One can generally count on Advance Ohio/NEOMG/Cleveland.com/The Plain Dealer/whatever they are going by nowadays to defend vigorously the interests of the entrenched powers-that-be. This outcome particularly holds true when it comes to shiny, big ticket megaprojects.

Regardless of whether or not said megaprojects actually have merit, Cleveland’s largest media conglomerate and newspaper seems all too happy to eschew logic or internal consistency in their quest to carry the water for the region’s political and business elite.

One need look no further than their breathless coverage last week of the “transformation plan” for Quicken Loans Arena. Cleveland.com even created a helpful landing page for the proposal, complete with 13 separate stories. Erstwhile good journalists twisted themselves into knots trying to defend a plan that will cost taxpayers some $160 million over the next two decades to bring up to snuff an arena that just hosted the Republican National Convention, in the hopes of “boosting the city’s ability to attract major events, such as political conventions.” Check your logic at the city limits, folks.

With all of that in mind, it is really no surprise that NEOMG/the PD/whatever would happily defend Cleveland Mayor Frank Jackson’s inexplicable decision to close Superior Avenue through Public Square to buses. A lot of ink and words have been spilled on this issue, and I’m not here to relitigate this fight. Instead, I just want to focus on a relatively narrow issue.

Two weeks ago, just days after a contentious City Council hearing on the issue, the PD published an editorial that dutifully parroted the Jackson administration’s talking points on the subject, right down to the hyperbolic fear-mongering about terrorist acts and bus drivers mowing down children in the street.

Putting aside those claims for a minute [which, honestly, we shouldn’t, because hoo boy], there was one particular part that really caught my attention,

Public squares were designed in a quieter time before terrorist considerations and wheezing block-long buses were prevalent.

When I read that sentence, I think my eyes damn near rolled out of my head and onto the floor.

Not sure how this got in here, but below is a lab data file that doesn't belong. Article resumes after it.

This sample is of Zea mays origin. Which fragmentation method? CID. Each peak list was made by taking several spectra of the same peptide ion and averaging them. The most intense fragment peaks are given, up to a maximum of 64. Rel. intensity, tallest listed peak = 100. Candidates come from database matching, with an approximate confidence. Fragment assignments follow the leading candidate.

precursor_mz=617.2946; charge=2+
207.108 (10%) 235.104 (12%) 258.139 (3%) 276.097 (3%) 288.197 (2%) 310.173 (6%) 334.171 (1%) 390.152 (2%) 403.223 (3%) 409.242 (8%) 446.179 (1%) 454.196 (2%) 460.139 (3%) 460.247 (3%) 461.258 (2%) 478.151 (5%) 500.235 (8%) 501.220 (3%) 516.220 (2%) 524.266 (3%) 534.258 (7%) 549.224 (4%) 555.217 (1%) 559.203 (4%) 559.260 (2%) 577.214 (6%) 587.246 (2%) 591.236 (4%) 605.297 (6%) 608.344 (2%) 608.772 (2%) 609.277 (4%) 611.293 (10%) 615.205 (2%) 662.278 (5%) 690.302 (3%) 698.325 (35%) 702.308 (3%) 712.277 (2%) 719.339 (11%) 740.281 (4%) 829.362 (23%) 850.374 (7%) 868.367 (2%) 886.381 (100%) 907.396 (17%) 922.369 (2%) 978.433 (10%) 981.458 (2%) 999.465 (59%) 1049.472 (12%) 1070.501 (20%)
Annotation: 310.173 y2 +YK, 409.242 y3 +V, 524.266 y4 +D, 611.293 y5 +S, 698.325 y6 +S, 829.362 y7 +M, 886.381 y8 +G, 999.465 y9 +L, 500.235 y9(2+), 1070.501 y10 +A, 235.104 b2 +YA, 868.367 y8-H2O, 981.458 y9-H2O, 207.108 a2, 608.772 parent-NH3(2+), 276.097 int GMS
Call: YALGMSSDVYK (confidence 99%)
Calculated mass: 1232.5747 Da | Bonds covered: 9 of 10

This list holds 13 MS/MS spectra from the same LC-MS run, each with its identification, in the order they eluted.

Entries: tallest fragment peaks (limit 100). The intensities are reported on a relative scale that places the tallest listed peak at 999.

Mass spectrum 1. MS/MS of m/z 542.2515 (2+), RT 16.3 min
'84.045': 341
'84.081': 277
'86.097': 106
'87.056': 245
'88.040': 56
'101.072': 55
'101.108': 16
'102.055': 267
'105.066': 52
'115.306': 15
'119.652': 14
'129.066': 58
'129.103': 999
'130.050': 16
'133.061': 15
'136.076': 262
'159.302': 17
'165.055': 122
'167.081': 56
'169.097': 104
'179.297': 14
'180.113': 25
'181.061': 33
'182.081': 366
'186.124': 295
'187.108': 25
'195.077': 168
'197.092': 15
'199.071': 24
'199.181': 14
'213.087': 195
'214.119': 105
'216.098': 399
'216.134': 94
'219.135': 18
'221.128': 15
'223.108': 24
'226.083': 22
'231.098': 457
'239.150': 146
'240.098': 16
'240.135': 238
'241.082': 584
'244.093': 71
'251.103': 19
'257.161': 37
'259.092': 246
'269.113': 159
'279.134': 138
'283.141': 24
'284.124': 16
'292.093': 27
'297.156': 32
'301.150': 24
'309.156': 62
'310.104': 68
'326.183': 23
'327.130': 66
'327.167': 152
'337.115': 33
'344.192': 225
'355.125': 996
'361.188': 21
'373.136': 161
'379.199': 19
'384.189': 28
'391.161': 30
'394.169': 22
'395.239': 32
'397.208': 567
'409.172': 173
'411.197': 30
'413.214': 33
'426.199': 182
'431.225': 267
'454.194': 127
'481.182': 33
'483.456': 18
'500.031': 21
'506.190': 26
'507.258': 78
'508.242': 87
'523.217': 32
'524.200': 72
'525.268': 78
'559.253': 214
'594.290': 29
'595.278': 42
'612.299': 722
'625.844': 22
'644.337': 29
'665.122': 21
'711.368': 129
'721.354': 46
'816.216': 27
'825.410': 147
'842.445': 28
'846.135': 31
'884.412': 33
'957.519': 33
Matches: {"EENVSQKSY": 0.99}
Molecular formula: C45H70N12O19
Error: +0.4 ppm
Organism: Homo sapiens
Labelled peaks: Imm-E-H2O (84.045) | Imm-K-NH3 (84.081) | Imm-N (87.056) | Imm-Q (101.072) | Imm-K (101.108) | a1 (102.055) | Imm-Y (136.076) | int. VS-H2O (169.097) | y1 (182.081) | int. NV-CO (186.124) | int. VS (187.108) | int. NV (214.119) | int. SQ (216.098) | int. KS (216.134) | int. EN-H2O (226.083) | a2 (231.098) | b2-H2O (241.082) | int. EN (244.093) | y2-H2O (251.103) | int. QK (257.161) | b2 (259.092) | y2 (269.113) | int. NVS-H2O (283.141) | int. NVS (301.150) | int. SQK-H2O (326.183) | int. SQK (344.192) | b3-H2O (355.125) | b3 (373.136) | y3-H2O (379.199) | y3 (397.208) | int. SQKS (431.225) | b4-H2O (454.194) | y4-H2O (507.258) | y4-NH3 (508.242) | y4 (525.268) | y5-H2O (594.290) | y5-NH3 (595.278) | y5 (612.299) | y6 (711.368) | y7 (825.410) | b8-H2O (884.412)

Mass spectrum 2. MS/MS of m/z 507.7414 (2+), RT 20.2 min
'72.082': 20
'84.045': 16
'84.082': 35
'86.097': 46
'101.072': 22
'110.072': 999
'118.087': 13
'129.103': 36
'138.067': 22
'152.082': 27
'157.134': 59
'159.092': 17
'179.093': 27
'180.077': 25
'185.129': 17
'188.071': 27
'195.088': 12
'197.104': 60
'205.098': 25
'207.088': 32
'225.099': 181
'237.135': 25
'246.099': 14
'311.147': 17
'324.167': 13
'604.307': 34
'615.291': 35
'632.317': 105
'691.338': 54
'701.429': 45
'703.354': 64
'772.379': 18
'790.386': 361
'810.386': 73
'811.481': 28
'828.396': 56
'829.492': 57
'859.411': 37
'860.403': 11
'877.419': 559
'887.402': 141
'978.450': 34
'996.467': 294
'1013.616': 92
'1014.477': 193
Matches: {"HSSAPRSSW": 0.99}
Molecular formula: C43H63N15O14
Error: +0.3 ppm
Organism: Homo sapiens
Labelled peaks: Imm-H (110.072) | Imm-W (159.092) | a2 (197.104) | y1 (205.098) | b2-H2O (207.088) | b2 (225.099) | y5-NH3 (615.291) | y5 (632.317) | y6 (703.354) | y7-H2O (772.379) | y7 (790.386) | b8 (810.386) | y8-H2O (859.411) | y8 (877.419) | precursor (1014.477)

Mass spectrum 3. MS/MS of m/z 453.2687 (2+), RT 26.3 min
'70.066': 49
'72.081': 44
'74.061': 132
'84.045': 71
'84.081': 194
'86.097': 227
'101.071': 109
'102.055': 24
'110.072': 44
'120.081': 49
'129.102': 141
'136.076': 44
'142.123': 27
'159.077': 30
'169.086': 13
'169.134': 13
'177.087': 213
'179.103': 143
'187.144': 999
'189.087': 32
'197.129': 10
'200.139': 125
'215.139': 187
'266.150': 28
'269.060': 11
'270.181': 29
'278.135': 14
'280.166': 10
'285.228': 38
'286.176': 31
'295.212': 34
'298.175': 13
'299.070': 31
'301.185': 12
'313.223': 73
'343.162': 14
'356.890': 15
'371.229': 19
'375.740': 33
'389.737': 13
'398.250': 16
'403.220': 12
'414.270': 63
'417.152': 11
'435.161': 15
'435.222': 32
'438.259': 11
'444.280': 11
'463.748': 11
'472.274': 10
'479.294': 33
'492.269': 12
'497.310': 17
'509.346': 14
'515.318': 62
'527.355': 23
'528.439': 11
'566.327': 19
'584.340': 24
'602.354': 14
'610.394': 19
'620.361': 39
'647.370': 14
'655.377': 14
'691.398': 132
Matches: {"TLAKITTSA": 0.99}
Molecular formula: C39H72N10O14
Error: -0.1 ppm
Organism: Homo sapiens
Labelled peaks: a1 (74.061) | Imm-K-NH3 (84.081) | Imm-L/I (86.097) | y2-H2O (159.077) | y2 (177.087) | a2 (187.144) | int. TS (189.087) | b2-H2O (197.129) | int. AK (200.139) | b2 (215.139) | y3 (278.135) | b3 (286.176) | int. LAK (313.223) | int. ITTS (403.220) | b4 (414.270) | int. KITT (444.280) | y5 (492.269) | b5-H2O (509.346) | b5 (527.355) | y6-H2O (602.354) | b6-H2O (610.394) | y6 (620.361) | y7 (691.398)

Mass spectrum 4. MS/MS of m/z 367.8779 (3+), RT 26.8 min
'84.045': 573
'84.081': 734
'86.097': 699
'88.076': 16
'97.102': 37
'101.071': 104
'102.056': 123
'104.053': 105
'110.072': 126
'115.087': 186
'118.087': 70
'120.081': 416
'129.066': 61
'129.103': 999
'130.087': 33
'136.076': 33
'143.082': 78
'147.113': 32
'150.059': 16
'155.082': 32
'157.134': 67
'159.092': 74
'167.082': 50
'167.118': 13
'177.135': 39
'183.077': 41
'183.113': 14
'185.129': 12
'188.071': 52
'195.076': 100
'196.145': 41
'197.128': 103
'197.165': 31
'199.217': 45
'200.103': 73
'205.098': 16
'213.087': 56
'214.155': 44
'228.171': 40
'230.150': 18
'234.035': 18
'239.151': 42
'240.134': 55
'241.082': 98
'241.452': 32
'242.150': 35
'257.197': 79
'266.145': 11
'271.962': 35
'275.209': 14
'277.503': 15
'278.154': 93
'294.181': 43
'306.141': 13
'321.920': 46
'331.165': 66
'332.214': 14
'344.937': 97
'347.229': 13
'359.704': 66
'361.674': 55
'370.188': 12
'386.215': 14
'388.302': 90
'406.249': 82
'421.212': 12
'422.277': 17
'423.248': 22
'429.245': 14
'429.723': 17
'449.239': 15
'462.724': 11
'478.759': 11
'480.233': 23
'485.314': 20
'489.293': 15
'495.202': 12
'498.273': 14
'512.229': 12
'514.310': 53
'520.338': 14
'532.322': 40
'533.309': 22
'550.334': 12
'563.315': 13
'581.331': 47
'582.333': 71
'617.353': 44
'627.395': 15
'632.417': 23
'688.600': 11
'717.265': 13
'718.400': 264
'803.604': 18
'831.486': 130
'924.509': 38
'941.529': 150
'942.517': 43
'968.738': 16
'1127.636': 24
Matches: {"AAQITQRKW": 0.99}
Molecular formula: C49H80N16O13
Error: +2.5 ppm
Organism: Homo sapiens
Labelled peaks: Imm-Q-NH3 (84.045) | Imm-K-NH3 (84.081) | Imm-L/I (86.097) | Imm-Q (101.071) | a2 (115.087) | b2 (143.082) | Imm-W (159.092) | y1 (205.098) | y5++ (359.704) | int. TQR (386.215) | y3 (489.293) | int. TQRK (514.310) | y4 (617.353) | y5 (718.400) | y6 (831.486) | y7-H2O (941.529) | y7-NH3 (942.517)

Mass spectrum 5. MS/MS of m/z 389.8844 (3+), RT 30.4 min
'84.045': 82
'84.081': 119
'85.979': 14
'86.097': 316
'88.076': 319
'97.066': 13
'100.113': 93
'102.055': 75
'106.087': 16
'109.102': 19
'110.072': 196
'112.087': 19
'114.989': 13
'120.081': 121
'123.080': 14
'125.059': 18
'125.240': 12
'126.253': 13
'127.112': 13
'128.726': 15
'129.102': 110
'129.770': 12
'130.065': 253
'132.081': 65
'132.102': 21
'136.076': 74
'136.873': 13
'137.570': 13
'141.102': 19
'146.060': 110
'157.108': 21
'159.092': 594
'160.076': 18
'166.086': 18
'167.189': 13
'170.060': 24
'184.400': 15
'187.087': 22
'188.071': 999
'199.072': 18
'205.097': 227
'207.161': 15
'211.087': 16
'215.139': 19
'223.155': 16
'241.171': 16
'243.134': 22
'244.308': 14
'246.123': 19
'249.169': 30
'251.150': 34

Forget the absurd claim that “public squares were designed in a quieter time before terrorist considerations,” which is, obviously, insanely ahistorical. One can easily date terrorism back the first century CE, and the word itself has its origins in Reign of Terror during the French Revolution, which took place two years before Moses Cleaveland even established this city.

Leave aside the assertion that GCRTA employs “block-long buses,” which is preposterous. The average block in downtown Cleveland is roughly 500-600 feet long. GCRTA’s longest buses are…not.

About those “wheezing” buses…

But that’s still not what I want to talk about. While you may want an analysis of the merits – or lack thereof – of the arguments put forward by the administration and its water carriers at 1801 Superior Avenue, I gotta be me. And, as Area Air Quality Nerd, I cannot get past the “wheezing” part of that ludicrous sentence.

Read literally, the PD’s editorial board argues that allowing GCRTA buses to use the dedicated bus lanes on Superior Avenue through Public Square would allow them to belch out diesel exhaust, fouling air quality and damaging the lungs of passersby.

Except that is prima facie absurd. Perhaps the members of the editorial board don’t quite understand how mobile emissions work, but that isn’t it. On the contrary, forcing buses to travel around, rather than through, the Square should produce more emissions, as the buses are forced to drive farther and sit in traffic as they compete for road space with other vehicles. But how much?

Fortunately, I do this sort of thing for a living, so I can estimate the additional bus emissions associated with closing Superior Avenue through Public Square to buses.